Last week, the North Carolina House and Senate voted on legislation to repeal the use of the Common Core standards in the state. The repeal measures would replace the roundly-criticized national standards with a new process.
The bills would task a new Academic Standards Review Commission with developing new standards to propose to the state Board of Education.
The legislature’s next step is to hammer out the minor differences between the two bills and pass a compromise version. Both measures passed their respective chambers on party-line votes; Republicans control the legislature by wide margins.
Once the House and Senate have voted on the compromise legislation, the pressure from parents across the state will shift to Gov. Pat McCrory (R-NC) to sign it into law. McCrory seemed to suggest he would veto the measure in remarks made late last week.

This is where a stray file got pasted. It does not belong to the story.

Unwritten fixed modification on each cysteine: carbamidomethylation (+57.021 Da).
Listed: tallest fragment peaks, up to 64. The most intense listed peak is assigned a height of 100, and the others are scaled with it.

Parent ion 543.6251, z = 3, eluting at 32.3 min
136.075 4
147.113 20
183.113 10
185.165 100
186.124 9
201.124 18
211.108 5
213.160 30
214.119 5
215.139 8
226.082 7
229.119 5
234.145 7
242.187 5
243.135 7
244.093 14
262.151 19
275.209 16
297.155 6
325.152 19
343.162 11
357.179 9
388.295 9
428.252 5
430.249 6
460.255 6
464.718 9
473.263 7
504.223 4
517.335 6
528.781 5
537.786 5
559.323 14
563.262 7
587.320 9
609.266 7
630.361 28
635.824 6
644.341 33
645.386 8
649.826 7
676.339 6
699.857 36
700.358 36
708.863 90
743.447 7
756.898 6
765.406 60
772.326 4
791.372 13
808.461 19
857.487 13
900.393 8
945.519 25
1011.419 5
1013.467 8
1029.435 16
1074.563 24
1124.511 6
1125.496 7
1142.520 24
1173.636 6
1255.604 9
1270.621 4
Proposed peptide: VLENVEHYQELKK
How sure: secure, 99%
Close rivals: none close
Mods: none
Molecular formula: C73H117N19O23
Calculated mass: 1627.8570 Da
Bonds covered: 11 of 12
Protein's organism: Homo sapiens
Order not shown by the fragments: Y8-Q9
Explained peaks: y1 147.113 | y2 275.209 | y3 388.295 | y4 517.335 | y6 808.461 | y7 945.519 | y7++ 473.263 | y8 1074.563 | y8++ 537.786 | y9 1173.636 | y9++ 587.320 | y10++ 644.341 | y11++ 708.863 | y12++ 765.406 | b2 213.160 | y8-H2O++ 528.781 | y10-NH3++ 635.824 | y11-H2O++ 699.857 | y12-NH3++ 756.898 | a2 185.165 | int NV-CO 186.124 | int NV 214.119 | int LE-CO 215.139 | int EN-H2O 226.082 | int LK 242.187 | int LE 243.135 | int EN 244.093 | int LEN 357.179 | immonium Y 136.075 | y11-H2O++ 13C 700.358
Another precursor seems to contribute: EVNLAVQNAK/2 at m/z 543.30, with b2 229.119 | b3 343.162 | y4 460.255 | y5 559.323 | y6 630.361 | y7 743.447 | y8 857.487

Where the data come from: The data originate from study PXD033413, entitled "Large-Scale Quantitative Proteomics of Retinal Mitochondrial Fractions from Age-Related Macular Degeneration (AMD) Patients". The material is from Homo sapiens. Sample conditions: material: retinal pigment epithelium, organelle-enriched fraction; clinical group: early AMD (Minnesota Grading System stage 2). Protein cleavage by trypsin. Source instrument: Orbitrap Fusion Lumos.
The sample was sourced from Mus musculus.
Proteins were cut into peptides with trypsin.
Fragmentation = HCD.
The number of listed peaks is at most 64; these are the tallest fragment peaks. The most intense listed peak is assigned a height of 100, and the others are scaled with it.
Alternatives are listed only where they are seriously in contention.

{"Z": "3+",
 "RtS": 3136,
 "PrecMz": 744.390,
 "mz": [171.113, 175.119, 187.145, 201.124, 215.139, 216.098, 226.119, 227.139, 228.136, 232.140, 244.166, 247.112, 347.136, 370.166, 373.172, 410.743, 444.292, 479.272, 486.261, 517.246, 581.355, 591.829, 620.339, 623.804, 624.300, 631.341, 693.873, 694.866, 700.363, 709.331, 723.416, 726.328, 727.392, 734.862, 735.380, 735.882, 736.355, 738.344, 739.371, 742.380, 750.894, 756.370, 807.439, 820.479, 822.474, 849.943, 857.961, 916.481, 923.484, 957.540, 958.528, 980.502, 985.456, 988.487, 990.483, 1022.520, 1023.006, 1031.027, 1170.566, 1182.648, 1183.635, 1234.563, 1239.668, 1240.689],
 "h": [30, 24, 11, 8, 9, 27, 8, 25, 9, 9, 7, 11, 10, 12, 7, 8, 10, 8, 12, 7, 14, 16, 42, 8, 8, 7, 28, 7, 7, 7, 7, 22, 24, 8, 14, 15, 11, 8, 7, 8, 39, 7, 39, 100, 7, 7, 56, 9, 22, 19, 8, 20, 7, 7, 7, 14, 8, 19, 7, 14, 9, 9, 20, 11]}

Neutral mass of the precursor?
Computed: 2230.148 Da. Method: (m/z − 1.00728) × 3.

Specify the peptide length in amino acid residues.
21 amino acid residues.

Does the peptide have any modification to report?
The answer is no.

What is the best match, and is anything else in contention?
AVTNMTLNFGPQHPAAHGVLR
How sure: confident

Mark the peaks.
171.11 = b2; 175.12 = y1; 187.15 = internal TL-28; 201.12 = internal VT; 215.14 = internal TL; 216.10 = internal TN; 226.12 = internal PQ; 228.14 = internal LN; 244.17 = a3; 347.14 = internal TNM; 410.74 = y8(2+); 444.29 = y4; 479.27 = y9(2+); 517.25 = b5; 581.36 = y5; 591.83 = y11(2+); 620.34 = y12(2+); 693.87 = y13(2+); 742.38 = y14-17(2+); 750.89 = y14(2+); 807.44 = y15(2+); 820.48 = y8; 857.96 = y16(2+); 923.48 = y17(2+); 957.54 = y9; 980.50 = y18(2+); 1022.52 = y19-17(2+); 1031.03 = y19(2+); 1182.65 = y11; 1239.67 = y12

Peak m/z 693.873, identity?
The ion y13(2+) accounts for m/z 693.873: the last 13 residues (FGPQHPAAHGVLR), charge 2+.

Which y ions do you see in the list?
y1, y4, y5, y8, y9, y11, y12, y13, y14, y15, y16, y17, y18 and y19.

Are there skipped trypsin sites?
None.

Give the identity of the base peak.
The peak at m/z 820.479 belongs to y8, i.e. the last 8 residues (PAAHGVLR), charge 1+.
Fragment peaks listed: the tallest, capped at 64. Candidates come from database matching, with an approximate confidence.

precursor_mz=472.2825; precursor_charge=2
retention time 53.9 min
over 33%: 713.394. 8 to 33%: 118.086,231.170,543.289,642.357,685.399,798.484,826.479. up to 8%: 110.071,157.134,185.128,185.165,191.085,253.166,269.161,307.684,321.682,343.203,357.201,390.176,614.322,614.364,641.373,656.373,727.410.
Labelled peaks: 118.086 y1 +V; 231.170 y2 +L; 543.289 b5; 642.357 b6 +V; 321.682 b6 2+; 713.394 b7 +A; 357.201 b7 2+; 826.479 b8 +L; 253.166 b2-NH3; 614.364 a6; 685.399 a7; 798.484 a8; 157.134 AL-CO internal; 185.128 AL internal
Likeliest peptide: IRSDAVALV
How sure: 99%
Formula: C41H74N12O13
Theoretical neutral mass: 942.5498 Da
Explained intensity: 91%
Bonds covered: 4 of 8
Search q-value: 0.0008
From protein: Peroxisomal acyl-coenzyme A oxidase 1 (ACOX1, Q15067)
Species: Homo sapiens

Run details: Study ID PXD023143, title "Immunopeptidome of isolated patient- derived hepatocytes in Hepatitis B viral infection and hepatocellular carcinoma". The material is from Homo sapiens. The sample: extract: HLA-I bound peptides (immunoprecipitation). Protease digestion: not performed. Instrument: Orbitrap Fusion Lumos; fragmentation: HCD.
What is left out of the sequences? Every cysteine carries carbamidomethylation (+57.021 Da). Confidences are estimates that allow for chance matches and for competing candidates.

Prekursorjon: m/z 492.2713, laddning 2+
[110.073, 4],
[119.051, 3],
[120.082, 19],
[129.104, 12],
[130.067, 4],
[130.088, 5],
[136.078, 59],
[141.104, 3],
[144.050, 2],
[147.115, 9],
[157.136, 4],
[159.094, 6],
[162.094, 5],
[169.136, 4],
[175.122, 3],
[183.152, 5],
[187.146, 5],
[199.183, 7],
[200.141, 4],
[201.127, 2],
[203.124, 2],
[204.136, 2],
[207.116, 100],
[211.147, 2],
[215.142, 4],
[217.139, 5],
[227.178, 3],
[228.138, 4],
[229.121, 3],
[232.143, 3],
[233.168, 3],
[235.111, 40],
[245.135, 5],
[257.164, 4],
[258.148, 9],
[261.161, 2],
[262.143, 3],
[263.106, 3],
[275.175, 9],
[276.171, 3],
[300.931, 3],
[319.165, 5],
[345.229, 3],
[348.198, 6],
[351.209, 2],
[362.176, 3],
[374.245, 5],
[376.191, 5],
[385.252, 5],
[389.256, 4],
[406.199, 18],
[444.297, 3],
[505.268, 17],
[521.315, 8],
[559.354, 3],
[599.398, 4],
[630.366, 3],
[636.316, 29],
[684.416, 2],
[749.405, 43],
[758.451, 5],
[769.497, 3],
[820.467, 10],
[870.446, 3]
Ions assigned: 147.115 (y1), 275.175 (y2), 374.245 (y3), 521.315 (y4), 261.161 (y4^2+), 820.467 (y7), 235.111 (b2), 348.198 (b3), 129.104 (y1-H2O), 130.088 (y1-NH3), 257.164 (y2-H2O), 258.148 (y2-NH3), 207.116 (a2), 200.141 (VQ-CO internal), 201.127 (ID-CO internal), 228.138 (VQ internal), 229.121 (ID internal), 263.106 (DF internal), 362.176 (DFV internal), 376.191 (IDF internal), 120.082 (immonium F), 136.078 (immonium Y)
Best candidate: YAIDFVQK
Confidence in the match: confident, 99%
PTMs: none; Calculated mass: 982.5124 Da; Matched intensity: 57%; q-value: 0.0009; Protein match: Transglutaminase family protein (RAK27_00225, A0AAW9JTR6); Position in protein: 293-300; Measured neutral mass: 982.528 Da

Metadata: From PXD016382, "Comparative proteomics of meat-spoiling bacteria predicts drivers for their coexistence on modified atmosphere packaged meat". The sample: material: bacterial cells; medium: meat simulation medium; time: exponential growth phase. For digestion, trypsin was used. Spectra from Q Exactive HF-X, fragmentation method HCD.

“This is not a smart move,” McCrory said to his fellow Republicans in the General Assembly at a talk with the N.C. Business Committee for Education June 5.
McCrory has seen his previous vetoes overridden by the NC General Assembly, so this is a test of wills over education that will be front and center in Raleigh until the legislative session is over.